The First Trillion is Always the Hardest- Analyzing Apple Mania
“Fundamentals might be good for the first third or first 50 or 60 percent of a move, but the last third of a great bull market is typically a blow-off, where the mania runs wild and prices go parabolic.” – Paul Tudor Jones
From 1976 when Apple (AAPL) began in Steve Jobs’s garage to 2019, its worth rose to $1 trillion. Subsequently, from March 20, 2020, the trough of the COVID market crash, to today, the value increased by another $1 trillion. Over 44 years to hit the first trillion, and less than half a year for the second. Apple is up 240% from the March lows.
We consider ourselves value investors. That means we prefer to invest in companies that are “underpriced.” Over time, this strategy typically translates into better than market returns and a margin of safety. In our view, it offers a better risk/return profile. The graph below shows the value of this strategy over the last 80 years.
We own Apple, yet fully admit it is anything but a value investment. This article provides the opportunity to discuss Apple’s valuation and current market conditions that lead value investors, like ourselves, to own a very expensive company like Apple.
Apple Mania Running Wild
Is Apple worth $1 trillion, let alone the recently added second trillion? To answer this question, we share some well-followed valuation ratios and financial trends. The orange dotted line in each graph is its respective ten-year average.
The disconnect between fundamentals and market cap, shown below, explains why valuation ratios are soaring.
Over the last ten years, sales and income growth have slowed considerably. Sales over the previous five years have grown by 3.22% per year, while income by 1.82%. Despite the troubling trends, the stock has nearly quintupled since 2015.
What’s Apple Worth?
We employ two internally built cash flow models to help us assess Apple’s value.
Model #1 – Our first model uses the present value of 30 years of projected earnings for comparison to the current market cap. We assume a forward 5% income growth rate, which is faster than the 3% rate of the last five years.
Model #1, using a generous income assumption, values Apple’s current stock price at a 58% premium to its future cash flows. This model tends to agree with the ratios shown above.
Model #2 – Our second model uses forecasted cash flows instead of net earnings and similar assumptions as our first model. Model #2 is more friendly but still puts the current stock price at a nearly 15% premium to its valuation.
Why A Value Investor Owns Apple
So, why do we own such an expensive company?
Weak growth trends, expensive valuations, and our models are all meaningless if one thinks Apple can grow earnings at much faster rates. For instance, in our first model, Apple is fairly valued if it can grow net income at 9%.
That is not the reason we own Apple.
Here is a hint: “The equity market has traded soft under the surface of the headline indices, which are now being driven by just one stock—Apple.” Morgan Stanley
The passive nature of the market compels us to own it. To better understand the effect that passive investing is having on all types of investors, we suggest reading our article, Passive Fingerprints Are All Over This Crazy Market.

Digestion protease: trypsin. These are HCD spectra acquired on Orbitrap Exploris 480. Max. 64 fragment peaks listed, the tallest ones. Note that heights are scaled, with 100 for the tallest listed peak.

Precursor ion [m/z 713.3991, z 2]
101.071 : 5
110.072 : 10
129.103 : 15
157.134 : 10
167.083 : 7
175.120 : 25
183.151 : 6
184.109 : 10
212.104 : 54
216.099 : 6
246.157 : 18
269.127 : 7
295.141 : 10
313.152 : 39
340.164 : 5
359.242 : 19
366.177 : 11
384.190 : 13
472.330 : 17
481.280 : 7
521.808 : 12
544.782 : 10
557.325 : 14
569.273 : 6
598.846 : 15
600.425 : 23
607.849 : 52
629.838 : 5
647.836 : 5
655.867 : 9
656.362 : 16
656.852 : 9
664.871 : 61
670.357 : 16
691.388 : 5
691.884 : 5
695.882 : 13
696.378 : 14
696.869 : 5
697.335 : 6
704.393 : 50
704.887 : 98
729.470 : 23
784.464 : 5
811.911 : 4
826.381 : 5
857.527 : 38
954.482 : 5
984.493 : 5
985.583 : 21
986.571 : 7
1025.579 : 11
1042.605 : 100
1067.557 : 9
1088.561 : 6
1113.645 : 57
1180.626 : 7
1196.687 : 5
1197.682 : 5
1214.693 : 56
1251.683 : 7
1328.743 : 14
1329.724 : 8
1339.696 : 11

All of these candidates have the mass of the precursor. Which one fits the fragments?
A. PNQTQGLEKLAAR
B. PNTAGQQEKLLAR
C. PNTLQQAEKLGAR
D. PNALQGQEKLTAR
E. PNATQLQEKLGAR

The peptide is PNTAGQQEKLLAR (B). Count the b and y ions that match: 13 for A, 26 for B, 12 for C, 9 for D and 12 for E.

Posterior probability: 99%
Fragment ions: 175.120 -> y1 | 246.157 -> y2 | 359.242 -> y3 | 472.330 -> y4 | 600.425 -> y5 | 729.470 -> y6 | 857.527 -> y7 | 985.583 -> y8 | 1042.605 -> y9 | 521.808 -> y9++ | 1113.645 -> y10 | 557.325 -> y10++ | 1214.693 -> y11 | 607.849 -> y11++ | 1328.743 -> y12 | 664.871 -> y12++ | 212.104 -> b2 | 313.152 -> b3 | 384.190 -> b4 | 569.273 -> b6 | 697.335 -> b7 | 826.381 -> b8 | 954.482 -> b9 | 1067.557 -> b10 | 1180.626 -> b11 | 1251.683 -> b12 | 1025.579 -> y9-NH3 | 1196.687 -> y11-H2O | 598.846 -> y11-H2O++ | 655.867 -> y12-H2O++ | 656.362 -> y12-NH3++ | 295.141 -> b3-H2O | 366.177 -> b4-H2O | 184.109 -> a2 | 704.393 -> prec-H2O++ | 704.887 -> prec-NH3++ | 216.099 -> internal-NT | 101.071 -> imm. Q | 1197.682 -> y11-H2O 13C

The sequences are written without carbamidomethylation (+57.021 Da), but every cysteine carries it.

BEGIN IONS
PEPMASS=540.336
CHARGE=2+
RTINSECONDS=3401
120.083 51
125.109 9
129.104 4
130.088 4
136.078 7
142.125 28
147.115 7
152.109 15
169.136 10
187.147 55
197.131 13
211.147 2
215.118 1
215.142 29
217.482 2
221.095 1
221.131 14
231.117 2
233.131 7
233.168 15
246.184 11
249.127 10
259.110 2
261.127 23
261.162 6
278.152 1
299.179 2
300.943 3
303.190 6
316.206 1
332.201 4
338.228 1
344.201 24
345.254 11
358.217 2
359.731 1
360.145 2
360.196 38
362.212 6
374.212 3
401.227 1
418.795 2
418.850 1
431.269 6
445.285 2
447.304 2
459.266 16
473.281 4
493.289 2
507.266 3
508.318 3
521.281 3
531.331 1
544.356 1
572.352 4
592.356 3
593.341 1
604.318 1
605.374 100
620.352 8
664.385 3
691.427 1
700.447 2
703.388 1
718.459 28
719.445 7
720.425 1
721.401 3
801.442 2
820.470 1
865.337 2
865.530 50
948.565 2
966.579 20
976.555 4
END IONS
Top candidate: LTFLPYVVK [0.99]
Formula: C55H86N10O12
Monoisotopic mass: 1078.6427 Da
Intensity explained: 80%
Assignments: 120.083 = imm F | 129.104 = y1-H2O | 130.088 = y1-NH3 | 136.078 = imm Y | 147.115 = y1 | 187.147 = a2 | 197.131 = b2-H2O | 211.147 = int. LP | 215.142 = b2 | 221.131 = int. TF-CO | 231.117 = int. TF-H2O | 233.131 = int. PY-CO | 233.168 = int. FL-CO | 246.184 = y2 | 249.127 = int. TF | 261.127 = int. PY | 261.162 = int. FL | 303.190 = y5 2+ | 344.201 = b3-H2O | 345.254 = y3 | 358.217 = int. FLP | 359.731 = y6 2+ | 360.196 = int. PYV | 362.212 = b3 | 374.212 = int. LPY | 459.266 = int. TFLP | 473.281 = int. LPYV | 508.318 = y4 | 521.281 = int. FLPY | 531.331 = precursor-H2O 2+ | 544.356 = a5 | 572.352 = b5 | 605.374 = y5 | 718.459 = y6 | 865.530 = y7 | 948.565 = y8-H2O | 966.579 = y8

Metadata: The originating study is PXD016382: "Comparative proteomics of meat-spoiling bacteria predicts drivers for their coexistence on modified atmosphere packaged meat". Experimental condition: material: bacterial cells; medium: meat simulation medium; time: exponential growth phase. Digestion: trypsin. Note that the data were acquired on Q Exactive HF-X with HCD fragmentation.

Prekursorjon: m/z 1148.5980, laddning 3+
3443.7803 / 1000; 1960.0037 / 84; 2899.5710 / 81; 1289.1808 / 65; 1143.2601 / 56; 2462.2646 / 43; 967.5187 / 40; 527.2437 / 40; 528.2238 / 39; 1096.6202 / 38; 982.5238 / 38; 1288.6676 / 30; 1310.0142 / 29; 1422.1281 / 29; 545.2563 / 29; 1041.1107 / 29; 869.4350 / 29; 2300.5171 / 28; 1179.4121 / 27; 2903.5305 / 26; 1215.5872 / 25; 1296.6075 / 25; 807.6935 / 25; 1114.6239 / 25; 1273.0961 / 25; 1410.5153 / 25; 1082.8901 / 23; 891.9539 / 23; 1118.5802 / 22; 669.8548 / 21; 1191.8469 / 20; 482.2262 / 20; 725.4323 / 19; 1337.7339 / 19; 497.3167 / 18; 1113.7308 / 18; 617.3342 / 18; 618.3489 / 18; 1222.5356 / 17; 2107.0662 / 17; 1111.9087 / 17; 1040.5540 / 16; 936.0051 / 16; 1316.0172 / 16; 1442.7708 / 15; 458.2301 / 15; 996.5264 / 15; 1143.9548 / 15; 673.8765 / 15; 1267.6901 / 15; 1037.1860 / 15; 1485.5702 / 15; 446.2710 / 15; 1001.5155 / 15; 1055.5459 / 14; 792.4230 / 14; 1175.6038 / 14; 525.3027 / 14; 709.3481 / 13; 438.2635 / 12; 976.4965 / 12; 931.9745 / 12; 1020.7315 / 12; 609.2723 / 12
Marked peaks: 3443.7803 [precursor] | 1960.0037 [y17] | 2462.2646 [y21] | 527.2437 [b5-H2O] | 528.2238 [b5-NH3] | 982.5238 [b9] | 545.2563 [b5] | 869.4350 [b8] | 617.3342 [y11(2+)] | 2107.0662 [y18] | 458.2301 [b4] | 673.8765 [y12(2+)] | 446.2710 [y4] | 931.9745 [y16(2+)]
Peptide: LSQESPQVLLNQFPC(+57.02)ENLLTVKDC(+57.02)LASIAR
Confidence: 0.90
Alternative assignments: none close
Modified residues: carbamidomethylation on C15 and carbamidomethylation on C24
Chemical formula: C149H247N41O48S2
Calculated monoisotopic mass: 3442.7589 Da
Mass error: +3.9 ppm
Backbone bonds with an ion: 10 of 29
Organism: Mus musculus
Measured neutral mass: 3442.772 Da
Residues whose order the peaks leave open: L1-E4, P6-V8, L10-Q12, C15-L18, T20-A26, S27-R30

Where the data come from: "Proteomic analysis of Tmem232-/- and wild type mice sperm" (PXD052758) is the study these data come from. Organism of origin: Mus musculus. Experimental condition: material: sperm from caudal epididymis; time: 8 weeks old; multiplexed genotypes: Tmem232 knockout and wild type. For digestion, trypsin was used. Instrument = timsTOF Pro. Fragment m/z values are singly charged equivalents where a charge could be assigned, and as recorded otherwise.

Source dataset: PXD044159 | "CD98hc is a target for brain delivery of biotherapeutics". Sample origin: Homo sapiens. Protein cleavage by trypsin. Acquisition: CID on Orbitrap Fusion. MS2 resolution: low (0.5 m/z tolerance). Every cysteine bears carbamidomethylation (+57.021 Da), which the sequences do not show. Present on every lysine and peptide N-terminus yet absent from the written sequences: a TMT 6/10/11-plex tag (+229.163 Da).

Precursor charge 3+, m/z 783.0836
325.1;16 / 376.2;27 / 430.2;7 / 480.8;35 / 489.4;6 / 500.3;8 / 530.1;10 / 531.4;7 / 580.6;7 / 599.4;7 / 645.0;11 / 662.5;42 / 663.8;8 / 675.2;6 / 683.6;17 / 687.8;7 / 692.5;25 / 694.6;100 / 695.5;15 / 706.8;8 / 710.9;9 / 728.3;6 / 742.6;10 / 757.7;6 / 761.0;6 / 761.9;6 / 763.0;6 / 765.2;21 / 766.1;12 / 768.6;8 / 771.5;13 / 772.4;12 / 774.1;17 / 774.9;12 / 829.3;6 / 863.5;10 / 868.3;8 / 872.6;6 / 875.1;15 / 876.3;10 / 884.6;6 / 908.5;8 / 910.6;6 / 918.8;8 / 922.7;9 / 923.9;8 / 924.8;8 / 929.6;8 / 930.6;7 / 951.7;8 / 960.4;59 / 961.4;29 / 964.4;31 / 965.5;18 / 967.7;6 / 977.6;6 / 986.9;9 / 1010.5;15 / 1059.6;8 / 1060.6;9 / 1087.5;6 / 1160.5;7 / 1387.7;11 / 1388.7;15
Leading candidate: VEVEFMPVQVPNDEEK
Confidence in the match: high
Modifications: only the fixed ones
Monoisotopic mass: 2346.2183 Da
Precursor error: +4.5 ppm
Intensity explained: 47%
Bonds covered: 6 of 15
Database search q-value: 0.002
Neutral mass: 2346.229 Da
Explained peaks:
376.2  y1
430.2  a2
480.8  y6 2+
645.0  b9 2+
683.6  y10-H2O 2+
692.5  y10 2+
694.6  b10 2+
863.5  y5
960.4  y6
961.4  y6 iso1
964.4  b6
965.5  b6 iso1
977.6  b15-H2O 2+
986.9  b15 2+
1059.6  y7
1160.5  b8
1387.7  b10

The market is putting a proverbial gun to our head and other investors. It whispers in our ears; if you want to keep up with your benchmark, you must own the “Big 5.” (Apple, Microsoft, Amazon, Google, and Facebook) Failing to hold some or all of them guarantees you will underperform. Those five companies account for 26% of the S&P 500.
As we wrote in Bulls Chant Into A Megaphone:
“What investors are missing is that the top-5 stocks are distorting the movements in the overall index.
For each $1 put into each of those top-5 stocks, the impact on the index is the same as putting $1 into each of the bottom 394 stocks. Such is clearly not a true representation of either the market or the economy.”
The graph below tells another version of the same story, the “Awesome 8.” This slightly expanded list of companies has also grossly outpaced the “market.”
We own Apple and some of the others listed above. We have done very well in them allowing us to keep pace with the market. However, we fully understand the gains are not commensurate with underlying fundamentals.
We do not take Apple’s high price and precarious valuations for granted. There is little doubt that over time they regress to the norm, barring substantial growth. At some point, Apple investors will get burnt.
To properly manage risk and sleep well at night, we establish tight stop limits. Further, we frequently take profits and reduce exposure when Apple becomes technically overextended.
For example, we are currently holding only half our original position as the price is extended by three standard deviations. Typically such an aberration results in a pullback or at least a consolidation.
There is little doubt that we are in the mania stage of the bull market. In this phase, value is grossly underperforming growth. To keep up, we are accepting of the risks embedded in expensive stocks such as Apple. We do this, however, with full knowledge of the risks and employ tactical risk management strategies.
We look forward to a day when we can own a portfolio of value stocks. When we can buy and sell securities based on economic and fundamental reasoning. When the irrationality of mania does not impinge upon our strategies.
We believe there will be a day when we can scoop up Apple shares for fractions of the current cost and possibly when it is once again a value. Admittedly though, the price of Apple as a value play is well below where it is today.
We leave you with an age-old question- is this time different?
The post The First Trillion is Always the Hardest- Analyzing Apple Mania appeared first on RIA.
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